Goldcorp Sticks to Forecasts as New Mine Hiccups Absorbed

  • Weaker currencies are lowering costs $20 to $40 an ounce
  • U.S. assets being sold by Barrick not attractive to Goldcorp

Goldcorp Inc., North America’s largest gold miner by market value, reiterated its production and costs forecasts for this year as Latin American mines help counter minor setbacks at its newest operation in Canada.

“We’re still comfortable with the upper end of our guidance range as we said in the second quarter,” Chief Executive Officer Chuck Jeannes said in an interview Monday from the Denver Gold Forum. He was referring to a production projection of 3.3 million to 3.6 million ounces for 2015. 

Chuck Jeannes
Chuck Jeannes
Photographer: Joshua Prezant/Bloomberg

Earlier this month, Goldcorp cut its production forecast for the Eleonore mine in James Bay, northern Quebec, citing higher-than-anticipated “folding.” Jeannes said Monday that only a small percentage of the ore body is being affected, and other mines are performing strongly.

“You look at the first-half numbers and you can see both Penasquito and Cerro Negro are doing very well,” he said. “That’s the beauty of a portfolio: when one of them slips a little bit you can rely on others.”

The Vancouver-based miner also is “very comfortable” with its $1.2 billion to $1.4 billion capital expenditure guidance, as well as an all-in sustaining cost forecast of $850 to $900 an ounce, he said.

Share Slump

Goldcorp shares were down 32 percent in Toronto in the year through Monday, compared with an average 24 percent decline by peers tracked by Bloomberg. The stock fell 4.2 percent to C$16.85 at the close on Tuesday.

“A key catalyst for Goldcorp to recoup the underperformance through H1/15 relative to peers will be to show investors a clear path to meeting 2015 objectives,” BMO Capital Markets analysts wrote in a preview of the Denver conference dated Sept. 16. Jeannes is scheduled to make a presentation at the forum on Tuesday.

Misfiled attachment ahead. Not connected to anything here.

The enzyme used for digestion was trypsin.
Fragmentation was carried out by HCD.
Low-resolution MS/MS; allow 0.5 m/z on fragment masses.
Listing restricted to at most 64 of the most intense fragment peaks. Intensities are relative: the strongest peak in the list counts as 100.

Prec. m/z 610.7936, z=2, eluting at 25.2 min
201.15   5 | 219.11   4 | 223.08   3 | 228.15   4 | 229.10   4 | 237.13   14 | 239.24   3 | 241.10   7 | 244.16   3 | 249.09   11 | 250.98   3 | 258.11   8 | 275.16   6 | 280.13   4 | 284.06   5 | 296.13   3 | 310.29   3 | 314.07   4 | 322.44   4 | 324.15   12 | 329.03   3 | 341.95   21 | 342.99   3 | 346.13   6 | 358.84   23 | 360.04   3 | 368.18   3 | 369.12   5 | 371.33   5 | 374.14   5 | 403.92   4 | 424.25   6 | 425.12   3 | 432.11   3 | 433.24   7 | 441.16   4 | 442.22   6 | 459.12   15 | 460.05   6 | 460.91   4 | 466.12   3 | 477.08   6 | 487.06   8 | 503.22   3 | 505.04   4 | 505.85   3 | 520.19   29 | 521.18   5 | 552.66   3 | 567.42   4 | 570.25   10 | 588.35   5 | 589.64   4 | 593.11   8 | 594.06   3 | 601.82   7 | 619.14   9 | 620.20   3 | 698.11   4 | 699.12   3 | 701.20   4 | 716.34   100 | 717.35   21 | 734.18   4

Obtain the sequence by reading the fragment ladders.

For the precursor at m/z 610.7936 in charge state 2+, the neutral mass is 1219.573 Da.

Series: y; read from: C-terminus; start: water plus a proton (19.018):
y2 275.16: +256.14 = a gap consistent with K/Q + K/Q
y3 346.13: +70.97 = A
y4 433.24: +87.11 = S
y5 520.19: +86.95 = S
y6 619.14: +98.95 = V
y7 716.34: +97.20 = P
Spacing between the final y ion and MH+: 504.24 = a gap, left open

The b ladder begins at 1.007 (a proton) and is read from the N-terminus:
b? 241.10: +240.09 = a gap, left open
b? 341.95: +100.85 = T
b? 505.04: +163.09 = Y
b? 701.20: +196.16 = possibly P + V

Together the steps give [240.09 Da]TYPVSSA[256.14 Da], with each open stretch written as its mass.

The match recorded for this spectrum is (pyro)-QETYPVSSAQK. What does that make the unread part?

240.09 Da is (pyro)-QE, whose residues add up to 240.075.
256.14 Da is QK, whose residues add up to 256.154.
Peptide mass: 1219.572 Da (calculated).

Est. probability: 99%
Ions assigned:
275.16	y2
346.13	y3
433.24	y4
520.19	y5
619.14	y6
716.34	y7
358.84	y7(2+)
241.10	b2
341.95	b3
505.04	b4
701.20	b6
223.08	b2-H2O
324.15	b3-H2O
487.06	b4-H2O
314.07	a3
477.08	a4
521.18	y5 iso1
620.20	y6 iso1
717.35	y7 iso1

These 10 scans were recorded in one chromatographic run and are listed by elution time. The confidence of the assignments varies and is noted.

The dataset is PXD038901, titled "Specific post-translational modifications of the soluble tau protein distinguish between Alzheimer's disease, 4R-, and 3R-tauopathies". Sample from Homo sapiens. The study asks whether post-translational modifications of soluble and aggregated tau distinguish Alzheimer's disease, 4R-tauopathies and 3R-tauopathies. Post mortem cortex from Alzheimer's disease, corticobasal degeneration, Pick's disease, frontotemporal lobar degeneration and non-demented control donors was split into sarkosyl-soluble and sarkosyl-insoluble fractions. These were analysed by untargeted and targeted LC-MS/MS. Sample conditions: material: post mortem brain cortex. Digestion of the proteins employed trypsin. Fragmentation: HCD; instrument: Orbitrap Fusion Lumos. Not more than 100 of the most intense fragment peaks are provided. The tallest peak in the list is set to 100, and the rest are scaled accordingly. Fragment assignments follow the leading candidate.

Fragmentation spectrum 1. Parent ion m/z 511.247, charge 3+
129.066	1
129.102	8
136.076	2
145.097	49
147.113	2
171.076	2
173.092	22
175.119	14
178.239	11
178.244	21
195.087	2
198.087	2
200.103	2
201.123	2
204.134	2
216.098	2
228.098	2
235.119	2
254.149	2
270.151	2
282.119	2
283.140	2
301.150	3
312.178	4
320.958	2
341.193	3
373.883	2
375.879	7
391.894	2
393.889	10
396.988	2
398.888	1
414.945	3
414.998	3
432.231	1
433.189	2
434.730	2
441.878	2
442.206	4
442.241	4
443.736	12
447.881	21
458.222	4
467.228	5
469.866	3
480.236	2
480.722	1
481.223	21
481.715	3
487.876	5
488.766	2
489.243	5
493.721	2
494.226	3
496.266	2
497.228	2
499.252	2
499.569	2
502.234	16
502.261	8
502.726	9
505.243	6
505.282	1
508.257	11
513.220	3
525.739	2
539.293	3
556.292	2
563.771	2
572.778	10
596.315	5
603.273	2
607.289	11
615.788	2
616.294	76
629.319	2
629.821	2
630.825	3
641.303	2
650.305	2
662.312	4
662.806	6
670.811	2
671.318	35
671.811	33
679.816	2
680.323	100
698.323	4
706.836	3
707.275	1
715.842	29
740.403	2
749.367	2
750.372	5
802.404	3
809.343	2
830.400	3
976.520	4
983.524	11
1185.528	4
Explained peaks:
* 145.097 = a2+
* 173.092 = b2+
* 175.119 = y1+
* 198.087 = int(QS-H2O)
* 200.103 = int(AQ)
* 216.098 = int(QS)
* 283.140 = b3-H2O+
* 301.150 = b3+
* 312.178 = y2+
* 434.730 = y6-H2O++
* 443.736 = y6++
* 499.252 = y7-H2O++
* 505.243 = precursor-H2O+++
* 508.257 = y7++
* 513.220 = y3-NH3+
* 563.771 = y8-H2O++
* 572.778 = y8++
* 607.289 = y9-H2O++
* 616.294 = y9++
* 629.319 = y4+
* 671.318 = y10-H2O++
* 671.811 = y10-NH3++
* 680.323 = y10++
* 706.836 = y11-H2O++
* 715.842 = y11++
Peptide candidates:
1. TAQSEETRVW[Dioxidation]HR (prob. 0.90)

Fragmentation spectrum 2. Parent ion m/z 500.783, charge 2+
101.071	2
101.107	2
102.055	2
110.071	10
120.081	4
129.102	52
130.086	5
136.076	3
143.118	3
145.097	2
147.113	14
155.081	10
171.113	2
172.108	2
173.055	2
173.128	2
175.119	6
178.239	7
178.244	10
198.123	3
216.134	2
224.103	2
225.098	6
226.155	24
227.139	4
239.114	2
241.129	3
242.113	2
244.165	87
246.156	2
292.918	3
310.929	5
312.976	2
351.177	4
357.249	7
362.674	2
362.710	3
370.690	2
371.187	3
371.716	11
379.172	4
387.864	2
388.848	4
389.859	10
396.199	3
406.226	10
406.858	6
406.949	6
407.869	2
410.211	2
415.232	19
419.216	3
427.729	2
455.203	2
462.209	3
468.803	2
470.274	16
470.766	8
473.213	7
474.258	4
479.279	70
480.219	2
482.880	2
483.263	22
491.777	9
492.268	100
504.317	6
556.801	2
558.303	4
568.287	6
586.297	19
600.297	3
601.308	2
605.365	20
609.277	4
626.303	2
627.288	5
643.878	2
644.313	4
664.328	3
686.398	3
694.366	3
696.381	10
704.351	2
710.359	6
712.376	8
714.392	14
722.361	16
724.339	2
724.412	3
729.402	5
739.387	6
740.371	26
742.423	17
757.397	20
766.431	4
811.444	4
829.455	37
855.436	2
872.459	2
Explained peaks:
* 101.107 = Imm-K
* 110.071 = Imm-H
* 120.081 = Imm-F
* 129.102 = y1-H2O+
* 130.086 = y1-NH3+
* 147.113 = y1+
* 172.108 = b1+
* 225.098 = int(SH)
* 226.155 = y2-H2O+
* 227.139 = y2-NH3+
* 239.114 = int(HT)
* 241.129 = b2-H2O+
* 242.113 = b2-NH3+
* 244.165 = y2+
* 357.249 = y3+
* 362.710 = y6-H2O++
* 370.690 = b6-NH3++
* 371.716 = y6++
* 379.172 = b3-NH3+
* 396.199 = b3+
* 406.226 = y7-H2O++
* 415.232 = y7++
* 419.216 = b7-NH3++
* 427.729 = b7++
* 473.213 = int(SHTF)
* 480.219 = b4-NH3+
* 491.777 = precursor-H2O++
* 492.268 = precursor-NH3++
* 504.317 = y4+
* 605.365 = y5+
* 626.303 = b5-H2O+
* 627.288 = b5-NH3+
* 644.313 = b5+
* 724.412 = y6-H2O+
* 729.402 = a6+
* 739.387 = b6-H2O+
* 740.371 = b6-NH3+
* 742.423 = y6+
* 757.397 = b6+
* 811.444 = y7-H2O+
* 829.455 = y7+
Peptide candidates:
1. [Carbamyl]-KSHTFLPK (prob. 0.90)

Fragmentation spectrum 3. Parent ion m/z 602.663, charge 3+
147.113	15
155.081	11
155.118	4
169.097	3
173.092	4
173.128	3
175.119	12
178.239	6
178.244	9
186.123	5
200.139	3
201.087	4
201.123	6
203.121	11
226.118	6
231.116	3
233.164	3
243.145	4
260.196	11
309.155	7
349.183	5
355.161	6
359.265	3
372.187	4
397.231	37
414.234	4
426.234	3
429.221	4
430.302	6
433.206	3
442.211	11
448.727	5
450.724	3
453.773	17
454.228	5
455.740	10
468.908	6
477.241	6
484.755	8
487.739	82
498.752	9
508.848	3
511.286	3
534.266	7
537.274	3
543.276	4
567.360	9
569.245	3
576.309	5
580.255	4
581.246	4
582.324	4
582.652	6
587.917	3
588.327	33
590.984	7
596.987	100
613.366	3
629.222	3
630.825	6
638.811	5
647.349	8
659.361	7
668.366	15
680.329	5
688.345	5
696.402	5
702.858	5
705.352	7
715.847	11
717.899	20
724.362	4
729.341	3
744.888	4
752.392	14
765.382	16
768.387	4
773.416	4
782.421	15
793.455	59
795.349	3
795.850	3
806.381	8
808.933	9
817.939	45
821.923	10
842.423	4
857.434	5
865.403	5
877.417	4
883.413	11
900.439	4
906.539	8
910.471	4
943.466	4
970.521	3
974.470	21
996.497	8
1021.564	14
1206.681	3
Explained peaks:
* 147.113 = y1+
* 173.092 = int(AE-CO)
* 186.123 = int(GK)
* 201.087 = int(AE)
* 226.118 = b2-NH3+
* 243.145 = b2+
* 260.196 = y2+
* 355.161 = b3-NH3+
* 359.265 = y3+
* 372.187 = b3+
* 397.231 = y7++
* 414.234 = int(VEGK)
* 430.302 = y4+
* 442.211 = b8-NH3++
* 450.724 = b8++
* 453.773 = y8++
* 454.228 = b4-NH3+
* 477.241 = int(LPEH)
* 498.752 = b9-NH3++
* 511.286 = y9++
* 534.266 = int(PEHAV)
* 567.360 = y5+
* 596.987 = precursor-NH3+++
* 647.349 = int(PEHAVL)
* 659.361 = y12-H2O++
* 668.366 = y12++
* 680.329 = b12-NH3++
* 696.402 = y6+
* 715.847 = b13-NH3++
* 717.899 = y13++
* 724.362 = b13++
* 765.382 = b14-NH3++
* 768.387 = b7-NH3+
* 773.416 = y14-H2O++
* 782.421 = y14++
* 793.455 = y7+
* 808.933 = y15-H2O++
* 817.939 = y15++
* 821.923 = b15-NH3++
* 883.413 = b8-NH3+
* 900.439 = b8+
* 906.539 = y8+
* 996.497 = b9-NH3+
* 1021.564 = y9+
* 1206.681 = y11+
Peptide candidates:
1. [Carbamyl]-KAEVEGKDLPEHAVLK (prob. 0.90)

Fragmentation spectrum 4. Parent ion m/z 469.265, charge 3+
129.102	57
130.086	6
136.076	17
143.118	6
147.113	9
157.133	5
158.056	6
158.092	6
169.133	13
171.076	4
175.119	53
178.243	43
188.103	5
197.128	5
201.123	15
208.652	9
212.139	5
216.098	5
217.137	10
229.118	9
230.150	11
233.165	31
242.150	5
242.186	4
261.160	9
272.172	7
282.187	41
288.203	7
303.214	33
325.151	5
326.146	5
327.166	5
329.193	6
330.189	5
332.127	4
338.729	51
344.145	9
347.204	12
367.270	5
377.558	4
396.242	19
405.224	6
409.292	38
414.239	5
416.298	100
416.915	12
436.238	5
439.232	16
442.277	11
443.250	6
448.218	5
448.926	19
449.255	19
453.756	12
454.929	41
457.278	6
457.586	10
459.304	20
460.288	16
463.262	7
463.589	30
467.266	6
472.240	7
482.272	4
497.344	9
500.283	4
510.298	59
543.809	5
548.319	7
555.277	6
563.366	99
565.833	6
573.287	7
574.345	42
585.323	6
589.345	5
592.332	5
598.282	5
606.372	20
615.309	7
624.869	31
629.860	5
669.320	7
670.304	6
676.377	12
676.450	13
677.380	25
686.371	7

Currency Effect

Weakened currencies in countries such as Canada, Latin America and Australia are helping miners meet goals even as metal prices slump. For Goldcorp, the foreign exchange moves mean all-in sustaining costs $20 to $40 an ounce lower, although that’s somewhat offset by lower byproduct prices, he said.

Gold prices, down more than 40 percent from 2011 peaks to $1,124.80 an ounce on the Comex in New York, seem to be finding a support level with physical demand strong and investment demand appearing to have reached a bottom, Jeannes said. What the market needs now is clarity on U.S. interest rates, he said.

Meanwhile, the longer prices stay around current levels, the more the industry will consolidate, with deals most likely among smaller and intermediate-sized companies, he said.

While Jeannes “never stops looking” for acquisition opportunities, the U.S. mines being marketed by Barrick Gold Corp. wouldn’t be the kind of assets that attract Goldcorp, he said.

(A previous version of this story contained an incorrect year in the second paragraph.)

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